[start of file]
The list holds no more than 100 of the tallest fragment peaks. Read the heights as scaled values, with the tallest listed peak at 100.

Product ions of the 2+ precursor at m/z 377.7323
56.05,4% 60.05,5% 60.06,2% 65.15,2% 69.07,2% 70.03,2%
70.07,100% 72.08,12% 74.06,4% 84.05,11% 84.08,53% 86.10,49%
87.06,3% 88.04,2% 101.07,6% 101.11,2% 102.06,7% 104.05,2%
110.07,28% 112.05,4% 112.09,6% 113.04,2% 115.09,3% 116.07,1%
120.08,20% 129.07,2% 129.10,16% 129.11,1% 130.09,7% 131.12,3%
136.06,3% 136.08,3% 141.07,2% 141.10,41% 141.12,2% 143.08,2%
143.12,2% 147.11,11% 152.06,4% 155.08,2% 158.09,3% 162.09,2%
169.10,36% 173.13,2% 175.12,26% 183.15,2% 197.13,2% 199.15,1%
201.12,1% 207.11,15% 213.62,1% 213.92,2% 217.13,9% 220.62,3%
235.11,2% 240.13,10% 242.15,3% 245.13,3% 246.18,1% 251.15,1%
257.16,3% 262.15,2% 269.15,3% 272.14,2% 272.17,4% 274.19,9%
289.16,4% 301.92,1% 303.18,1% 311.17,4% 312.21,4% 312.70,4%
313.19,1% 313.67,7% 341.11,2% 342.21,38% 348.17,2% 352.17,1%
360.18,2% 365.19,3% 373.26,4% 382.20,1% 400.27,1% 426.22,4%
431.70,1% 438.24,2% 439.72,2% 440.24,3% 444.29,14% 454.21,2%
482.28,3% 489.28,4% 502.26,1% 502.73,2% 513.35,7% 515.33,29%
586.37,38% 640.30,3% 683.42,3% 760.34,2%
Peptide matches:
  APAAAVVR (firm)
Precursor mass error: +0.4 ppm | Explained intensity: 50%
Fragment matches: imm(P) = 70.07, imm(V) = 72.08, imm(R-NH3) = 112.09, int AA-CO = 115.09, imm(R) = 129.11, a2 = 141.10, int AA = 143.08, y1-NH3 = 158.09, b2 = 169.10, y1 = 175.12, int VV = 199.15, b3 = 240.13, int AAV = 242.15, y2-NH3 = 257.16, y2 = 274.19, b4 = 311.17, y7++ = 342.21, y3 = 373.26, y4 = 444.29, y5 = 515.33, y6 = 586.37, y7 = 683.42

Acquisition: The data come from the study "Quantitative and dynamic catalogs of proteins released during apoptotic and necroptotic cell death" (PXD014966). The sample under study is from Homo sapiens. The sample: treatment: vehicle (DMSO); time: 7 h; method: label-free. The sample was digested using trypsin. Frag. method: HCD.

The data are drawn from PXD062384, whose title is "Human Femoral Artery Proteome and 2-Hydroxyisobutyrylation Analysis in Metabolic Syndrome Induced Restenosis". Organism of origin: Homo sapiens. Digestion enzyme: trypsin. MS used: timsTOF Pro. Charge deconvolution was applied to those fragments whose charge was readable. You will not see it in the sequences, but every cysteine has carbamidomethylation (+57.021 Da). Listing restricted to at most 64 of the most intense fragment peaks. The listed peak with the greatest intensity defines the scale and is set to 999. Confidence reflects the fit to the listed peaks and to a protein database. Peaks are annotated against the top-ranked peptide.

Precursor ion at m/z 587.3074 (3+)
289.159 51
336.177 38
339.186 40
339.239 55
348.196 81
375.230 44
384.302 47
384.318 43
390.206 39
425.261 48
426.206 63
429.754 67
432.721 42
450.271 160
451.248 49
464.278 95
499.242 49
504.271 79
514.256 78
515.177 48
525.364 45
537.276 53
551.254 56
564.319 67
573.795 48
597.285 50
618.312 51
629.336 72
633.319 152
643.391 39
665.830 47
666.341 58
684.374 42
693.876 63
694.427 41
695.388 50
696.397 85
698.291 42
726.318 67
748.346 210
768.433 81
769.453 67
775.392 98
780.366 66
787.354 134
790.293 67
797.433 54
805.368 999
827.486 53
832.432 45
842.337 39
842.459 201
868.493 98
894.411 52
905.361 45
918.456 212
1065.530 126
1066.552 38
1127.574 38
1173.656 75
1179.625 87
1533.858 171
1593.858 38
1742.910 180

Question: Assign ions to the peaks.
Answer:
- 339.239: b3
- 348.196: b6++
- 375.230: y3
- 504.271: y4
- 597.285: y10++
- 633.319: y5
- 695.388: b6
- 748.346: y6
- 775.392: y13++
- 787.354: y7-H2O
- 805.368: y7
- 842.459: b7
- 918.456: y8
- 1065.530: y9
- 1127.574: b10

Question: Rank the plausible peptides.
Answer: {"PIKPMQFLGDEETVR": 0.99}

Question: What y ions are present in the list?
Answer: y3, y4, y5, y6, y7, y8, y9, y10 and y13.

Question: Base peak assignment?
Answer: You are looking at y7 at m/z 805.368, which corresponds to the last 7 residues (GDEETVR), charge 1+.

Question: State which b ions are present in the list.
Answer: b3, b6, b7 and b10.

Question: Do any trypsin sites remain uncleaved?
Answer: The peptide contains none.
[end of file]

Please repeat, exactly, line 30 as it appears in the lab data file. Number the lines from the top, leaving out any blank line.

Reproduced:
339.239 55